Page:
When monuments have a break

During the Communist rule, the public space of Bucharest was shaped by totalitarian urbanism and architecture, by social engineering techniques, political police surveillance and propaganda. After 1989 the prevailing feeling of freedom was soon replaced with the bitter sarcasm and the sense of uselessness given by the ups and downs of the transition period. The riots of the miners in the 1990 showed that the power of street movements may just as well be liberating, or just be a reason for further political and social instability.

Also that year, the statue of Lenin placed by the Communist party in front of the Casa Scanteii, the national printing house, was removed and put in storage near the palace in Mogosoaia. Maybe it is interesting to note that it had been cast from the bronze of another statue, that of  Charles the Ist, the first king of Romania in the XIXth century. Other objects and state emblems related to the former Communist state were removed from official buildings, factories and schools.


The former pedestal of the statue of  I.L.Caragiale
in front of the National Theatre, photo by Elena Ciobanu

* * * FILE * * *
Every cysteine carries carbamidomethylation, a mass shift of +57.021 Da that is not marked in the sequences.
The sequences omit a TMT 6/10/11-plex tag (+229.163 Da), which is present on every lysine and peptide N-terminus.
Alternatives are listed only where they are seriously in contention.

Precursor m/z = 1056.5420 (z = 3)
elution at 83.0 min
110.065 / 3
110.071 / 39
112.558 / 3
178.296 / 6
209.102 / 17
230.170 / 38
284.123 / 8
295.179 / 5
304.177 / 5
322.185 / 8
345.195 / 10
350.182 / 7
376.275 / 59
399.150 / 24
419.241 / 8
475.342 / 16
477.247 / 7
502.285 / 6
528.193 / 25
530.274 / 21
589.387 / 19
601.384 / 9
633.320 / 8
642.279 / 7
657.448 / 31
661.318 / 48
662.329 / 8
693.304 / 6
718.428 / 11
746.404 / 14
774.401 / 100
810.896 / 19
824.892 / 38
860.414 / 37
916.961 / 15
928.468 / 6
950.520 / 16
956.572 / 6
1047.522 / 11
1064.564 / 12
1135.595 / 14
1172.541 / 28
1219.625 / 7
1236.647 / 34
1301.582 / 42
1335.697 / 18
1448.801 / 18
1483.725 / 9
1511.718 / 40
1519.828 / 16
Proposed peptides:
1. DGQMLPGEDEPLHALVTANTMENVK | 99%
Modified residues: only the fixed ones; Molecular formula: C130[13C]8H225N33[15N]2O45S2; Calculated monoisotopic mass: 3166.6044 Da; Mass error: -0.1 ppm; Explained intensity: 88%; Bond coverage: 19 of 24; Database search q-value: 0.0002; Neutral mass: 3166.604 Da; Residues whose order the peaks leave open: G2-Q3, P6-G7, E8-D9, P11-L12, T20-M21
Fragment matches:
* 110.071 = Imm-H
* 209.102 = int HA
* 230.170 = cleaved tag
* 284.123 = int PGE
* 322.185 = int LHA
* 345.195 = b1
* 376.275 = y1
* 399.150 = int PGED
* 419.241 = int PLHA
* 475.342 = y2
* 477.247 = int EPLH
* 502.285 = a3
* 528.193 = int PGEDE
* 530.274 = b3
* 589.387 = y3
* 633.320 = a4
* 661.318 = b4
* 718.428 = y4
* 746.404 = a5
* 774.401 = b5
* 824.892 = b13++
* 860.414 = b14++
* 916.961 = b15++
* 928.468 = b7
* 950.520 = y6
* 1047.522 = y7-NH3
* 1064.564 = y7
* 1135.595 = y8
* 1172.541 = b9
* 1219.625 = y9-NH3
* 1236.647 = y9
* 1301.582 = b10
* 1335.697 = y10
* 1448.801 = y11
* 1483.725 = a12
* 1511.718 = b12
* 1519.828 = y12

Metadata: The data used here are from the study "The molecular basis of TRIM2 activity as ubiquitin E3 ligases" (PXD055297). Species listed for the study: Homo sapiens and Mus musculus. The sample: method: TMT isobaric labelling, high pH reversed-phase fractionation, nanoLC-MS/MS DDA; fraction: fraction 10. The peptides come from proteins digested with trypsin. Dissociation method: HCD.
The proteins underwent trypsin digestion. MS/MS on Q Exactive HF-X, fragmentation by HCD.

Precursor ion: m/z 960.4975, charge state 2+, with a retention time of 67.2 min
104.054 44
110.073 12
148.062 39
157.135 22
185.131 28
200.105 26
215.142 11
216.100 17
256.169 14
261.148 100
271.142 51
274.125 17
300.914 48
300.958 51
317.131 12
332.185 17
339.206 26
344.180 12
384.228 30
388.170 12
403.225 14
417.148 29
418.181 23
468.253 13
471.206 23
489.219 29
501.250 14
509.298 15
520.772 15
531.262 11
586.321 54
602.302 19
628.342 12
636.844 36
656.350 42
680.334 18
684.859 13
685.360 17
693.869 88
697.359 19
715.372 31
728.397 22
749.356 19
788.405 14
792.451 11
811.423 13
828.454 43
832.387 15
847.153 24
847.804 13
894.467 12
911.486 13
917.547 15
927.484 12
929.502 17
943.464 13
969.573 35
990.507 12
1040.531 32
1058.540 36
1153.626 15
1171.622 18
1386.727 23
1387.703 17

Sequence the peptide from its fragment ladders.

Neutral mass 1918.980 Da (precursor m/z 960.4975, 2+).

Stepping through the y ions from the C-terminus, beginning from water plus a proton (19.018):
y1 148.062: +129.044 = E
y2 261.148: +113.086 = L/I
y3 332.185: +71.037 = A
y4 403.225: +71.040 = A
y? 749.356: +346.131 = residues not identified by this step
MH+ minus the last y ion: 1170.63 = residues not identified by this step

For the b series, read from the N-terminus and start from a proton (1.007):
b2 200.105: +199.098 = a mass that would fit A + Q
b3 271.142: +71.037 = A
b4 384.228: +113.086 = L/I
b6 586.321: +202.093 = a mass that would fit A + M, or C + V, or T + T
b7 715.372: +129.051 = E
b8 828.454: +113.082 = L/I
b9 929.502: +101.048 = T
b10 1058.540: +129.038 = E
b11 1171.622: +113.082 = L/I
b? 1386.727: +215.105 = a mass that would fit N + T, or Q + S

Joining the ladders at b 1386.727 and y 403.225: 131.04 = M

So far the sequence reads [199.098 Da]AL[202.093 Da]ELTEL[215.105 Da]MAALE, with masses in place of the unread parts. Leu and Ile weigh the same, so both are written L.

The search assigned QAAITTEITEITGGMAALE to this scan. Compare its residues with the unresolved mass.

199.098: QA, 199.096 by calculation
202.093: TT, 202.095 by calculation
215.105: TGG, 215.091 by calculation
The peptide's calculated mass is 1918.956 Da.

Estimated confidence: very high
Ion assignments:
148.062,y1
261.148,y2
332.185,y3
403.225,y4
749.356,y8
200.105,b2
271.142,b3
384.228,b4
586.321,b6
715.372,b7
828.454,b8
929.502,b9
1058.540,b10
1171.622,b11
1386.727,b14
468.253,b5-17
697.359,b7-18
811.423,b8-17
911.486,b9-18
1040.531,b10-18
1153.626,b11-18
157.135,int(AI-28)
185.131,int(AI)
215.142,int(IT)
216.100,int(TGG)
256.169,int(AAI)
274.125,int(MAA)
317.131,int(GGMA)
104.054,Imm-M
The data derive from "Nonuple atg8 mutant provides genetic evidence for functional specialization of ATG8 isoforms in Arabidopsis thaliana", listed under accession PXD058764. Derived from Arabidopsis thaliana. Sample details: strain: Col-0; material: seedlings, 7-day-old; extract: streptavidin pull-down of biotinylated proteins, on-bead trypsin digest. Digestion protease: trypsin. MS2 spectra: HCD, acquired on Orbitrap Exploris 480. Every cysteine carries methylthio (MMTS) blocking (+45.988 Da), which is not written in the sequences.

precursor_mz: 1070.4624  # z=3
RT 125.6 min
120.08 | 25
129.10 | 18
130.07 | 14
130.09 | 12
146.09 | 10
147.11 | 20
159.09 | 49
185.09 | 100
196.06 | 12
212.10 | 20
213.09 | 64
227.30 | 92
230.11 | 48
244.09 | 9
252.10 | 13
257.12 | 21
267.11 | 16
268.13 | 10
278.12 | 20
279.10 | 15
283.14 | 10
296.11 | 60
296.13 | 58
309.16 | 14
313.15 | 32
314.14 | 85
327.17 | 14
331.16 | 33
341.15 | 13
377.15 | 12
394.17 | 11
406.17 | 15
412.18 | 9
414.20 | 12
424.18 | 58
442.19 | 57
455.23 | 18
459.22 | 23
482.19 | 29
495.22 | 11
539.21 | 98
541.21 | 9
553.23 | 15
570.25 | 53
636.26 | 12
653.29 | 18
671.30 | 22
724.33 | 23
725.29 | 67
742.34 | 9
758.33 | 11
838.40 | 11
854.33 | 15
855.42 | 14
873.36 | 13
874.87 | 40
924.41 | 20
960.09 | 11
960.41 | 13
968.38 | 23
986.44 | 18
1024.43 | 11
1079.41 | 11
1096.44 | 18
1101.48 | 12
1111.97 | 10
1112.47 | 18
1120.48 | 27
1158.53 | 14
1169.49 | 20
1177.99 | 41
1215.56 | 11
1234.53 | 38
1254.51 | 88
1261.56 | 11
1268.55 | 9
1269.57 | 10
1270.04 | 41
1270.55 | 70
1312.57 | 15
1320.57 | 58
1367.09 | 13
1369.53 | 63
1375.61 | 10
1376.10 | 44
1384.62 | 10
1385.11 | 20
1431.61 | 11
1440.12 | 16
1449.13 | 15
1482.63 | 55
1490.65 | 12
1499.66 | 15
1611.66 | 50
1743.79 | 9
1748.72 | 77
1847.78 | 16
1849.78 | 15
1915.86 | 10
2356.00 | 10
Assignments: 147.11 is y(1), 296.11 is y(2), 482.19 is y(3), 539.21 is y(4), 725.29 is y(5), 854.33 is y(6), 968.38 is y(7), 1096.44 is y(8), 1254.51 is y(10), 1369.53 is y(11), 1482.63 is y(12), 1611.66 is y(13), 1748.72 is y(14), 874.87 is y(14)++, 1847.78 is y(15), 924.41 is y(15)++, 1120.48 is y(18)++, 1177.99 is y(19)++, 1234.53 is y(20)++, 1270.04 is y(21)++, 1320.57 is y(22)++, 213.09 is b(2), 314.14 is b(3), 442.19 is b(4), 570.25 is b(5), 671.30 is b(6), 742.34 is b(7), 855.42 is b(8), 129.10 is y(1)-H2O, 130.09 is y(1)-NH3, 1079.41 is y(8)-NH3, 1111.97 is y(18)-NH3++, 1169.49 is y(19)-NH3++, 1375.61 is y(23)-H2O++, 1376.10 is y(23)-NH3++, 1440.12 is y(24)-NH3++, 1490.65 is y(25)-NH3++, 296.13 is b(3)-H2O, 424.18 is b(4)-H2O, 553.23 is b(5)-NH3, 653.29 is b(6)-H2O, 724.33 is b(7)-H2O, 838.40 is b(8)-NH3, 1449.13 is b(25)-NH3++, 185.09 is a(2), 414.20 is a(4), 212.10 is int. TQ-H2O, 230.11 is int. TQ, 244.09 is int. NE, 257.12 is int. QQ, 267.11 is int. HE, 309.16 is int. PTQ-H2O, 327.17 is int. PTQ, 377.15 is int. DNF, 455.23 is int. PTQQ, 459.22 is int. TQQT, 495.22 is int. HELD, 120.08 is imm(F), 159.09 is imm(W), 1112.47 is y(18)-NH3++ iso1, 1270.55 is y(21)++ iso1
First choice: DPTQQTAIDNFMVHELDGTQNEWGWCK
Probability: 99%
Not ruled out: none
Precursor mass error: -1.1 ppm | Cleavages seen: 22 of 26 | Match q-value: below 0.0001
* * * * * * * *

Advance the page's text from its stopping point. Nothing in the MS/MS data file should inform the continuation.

Collective memory goes to the warehouse

It is somewhat curious to observe that a long time after the generalized anti-Communist feelings of the Revolution of 1989 had died out, in 2004, a series of other Communism related objects were starting to be removed. It is the case of the statue of the peasant revolt of 1907, placed near Piata Obor. It had been erected in 1972, being built by the sculptor Naum Corcescu, and had been a landmark of that part of the city for 32 years, before being demolished in 2004 and placed in storage.

The mair of the second sector of the city decided to build a new mairy on the location, and we have reasons to believe that he did not intend to watch the 15m high statue poke through his office window. The statue still exists in the warehouses of the Administration of the Public Domains, and it is said that it will be placed in a future Park of Totalitarianism, similar to the one in Budapest, but this information has not been confirmed by any concrete action or plan on the part of the mairy.

Building the Orthodox, anti-Communist nation

During the same year, the minister of culture, Razvan Theodorescu, decided that the Memorial for the Heroes of Communism from Carol Park was to be demolished in order to build the Cathedral of the Redemption of the Nation on that location. A civil rights foundation, along with the former mair of the city, Basescu, now the president of Romania, sued the minister for his decision and won the trial. The Mausoleum was only partially destroyed, but it was not moved to Tineretului Park, where the Park of Totalitarianism was to be built.

Hating your own past

The government in office at that time was believed to be the follower or the Communist party, its continuator in times of change and freedom. If this is in any way true, it is strange to see that a post-Communist administration strongly linked to the heritage of Communism would consciously destroy the objects that constituted the heritage of its most prized images.